The Supreme Court yesterday declined to review a ruling disqualifying a major law firm from representing Westinghouse Electric Corp. in a hugh antitrust lawsuit accusing oil companies and other uranium producers of having conspired worldwide to rig prices and markets for the nuclear-reactor fuel.

The case arose from the simultaneous representation of Westinghouse by the Chicago headquarters office of Kirkland & Ellis and of the American Petroleum Institute by the firm's Washington office. The API's members include defendants in the Westinghouse suit.

The case had implications generally for large, multicity law firms that represent multibillion-dollar corporations. It raised the question whether "mechanical disqualification" of such law firms "for ethical transgressions is an appropriate remedy," said U.S. District Court Judge Prentice H. Marshall.

Westinghouse, a leading reactor maker, had made 20-year contracts with numerous utilities to supply uranium at specified prices. Over a two-year period ended in 1975, however, the price soared. Westinghouse then announced that the contract prices had become "commercially impracticable" and that it consequently was excused from the contracts.

The utilities responded with breach-of-contract suits seeking billions of dollars from Westinghouse.

Meanwhile, Westinghouse, a Kirkland & Ellis client since the early 1960s, retained the 130-lawyer Chicago office to investigate the price rise. The result was a Westinghouse suit accusing 29 domestic and foreign uranium producers of setting up and operating an international cartel.

In Washington, meanwhile, the oil companies trade association, the API, had become disturbed by the possibility that Congress would enact a divestiture law compelling oil companies to get out of uranium and other alternative fuels.

To head off such a possibility, the API retained the 40-lawyer Washington office of Kirkland & Ellis, then headed by Frederick M. Rowe, to engage in what were called "lobbying-type functions." A principal result was a survey of API members for which they supplied confidential data.

By apparent coincidence, Kirkland & Ellis in Chicago filed its lawsuit accusing the uranium producers of anticompetitive practices on the same day, Oct. 29, 1976, that Kirkland, Ellis & Rowe in Washington filed a report telling the API that oil-company involvement in competing fuels promoted competition.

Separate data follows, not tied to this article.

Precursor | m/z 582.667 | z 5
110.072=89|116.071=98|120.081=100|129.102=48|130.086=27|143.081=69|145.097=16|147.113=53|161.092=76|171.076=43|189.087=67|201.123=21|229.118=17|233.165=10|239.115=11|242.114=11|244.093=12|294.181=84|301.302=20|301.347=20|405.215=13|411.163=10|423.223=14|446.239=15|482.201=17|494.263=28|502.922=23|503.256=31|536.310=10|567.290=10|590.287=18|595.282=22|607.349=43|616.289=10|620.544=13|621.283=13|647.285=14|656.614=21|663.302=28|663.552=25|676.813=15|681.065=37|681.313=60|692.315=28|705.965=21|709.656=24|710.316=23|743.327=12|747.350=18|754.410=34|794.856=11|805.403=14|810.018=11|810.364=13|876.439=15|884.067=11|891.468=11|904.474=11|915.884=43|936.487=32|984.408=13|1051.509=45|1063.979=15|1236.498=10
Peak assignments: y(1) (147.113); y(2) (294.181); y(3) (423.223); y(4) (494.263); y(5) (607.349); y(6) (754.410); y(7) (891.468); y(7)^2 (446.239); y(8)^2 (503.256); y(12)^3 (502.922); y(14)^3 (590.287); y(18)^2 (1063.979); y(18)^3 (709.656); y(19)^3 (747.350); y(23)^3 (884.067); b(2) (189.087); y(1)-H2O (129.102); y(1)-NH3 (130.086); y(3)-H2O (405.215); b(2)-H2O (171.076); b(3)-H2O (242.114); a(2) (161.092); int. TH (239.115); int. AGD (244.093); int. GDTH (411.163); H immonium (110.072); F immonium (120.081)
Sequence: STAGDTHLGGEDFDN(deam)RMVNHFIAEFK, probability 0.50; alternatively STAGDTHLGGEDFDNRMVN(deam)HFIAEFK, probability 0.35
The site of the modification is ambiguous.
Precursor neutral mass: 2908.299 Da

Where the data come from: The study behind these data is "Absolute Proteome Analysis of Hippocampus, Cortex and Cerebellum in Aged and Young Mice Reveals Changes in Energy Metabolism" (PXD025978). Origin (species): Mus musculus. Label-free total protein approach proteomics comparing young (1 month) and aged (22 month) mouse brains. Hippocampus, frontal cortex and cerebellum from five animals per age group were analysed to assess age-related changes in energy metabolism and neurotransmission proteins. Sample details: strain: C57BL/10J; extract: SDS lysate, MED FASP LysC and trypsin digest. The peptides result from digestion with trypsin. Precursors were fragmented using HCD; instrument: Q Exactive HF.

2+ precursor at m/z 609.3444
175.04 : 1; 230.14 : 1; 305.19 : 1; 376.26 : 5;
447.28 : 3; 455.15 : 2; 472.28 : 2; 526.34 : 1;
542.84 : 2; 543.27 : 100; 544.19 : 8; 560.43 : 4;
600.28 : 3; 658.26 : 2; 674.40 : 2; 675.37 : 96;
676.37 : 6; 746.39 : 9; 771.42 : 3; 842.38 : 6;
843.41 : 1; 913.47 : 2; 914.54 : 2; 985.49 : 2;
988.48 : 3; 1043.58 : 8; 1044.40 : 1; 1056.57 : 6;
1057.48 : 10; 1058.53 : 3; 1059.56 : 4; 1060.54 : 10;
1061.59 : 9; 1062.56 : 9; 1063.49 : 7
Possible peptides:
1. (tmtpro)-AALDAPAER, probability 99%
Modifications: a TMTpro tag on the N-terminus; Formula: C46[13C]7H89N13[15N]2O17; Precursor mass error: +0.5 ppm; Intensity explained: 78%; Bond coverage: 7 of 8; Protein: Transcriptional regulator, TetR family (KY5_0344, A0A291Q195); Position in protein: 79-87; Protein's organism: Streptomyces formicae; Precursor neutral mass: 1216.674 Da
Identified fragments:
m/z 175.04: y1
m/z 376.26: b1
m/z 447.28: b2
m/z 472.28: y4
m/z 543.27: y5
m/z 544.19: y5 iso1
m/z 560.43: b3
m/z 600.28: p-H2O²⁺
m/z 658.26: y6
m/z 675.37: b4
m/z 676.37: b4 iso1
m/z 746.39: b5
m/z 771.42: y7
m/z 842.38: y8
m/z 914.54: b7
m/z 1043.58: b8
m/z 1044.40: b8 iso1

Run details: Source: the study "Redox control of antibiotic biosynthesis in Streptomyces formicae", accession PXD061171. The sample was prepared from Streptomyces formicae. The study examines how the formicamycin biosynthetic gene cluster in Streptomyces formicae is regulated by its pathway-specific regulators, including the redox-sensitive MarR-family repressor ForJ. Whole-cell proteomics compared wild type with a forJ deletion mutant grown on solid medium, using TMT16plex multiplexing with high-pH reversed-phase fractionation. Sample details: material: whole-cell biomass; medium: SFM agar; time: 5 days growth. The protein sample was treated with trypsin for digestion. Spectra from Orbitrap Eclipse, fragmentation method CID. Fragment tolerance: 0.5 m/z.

In January 1977, three oil company defendants in the Chicago case - Kerr-McGee Corp., Gulf Oil Corp. and Getty Oil Co. - filed a motion for disqualification of Kirkland & Ellis for alleged violation of the Code of Professional Responsibility of the American Bar Association.

The simultaneous representation of Westinghouse and the API created a substantial conflict of interest, a potential for disclosure of the confidential data, and "the appearance of impropriety," the companies alleged.

Judge Marshall denied the motion. Disqualification "is a drastic, unjustified and inequitable resolution of a minor ethic grievance," he said in a 51-page opinion.

The absence of an attorney-client relationship, which the oil companies never had with Kirkland & Ellis, "is typically the death-knell of a motion to disqualify," he said.

As for an ethical violation, Marshall found merely "some evidence" of the prohibition of the "appearance" of impropriety. But, he wrote, he was as reluctant to punish the firm with disqualification as he was "to exonerate Kirkland for what appears to be an error in professional judgment."

Last July, however, the appeals court reversed. The presumption must stand "that actual knowledge of one or more lawyers in a firm is imputed to each member of that firm," Circuit Judge Robert A. Sprecher said. "Here there exists a very reasonable possibility of improper professional conduct despite all efforts to segregate the two sizable groups of lawyers."

It was "Kirkland's duty to keep the oil companies advised of actual or potential conflicts of interest, not the oil companies' burden to divine those conflicts," he said.

After paying $2.5 million in legal fees to Kirkland, and after trial of the utilities' suit had been underway for several months, Westinghouse began a search for a new counsel. The search, made difficult because so many large firms represent oil companies, ended in late August with selection of Donovan, Leisure, Newtown & Irvine. With 185 lawyers, it is New York City's fifth-largest firm.

The court took other actions:


The court let stand a 2-to-1 ruling by the 9th U.S. Circuit Court of Appeals that the constitutional prohibition of unreasonable searches and seizures isn't violated by warrantless mail covers, in which, at the request of law enforcement agencies, postal inspectors inspect and record information on the outside of envelopes sent through the mails.


On Easter Sunday in 1975 in his mother's home in Hamilton, Ohio, James U. Ruppert, 41, a bachelor and heir to a $300,000 family estate, shot to death all 11 members of his family, including his brother's eight children.

Ruppert pleaded not guilty, and not guilty by reason of insanity. He waived his right to a jury trial in exchange for an assurance that he could be found guilty or innocent, and sane or insane only by a unanimous three-judge panel.

But he was found guilty and sane by a 2 to 1 vote. The state's highest tribunal ruled that he was owned a new trial, and yesterday the Supreme Court let the ruling stand. Ruppert is in Lima State Hospital for the Criminally Insane.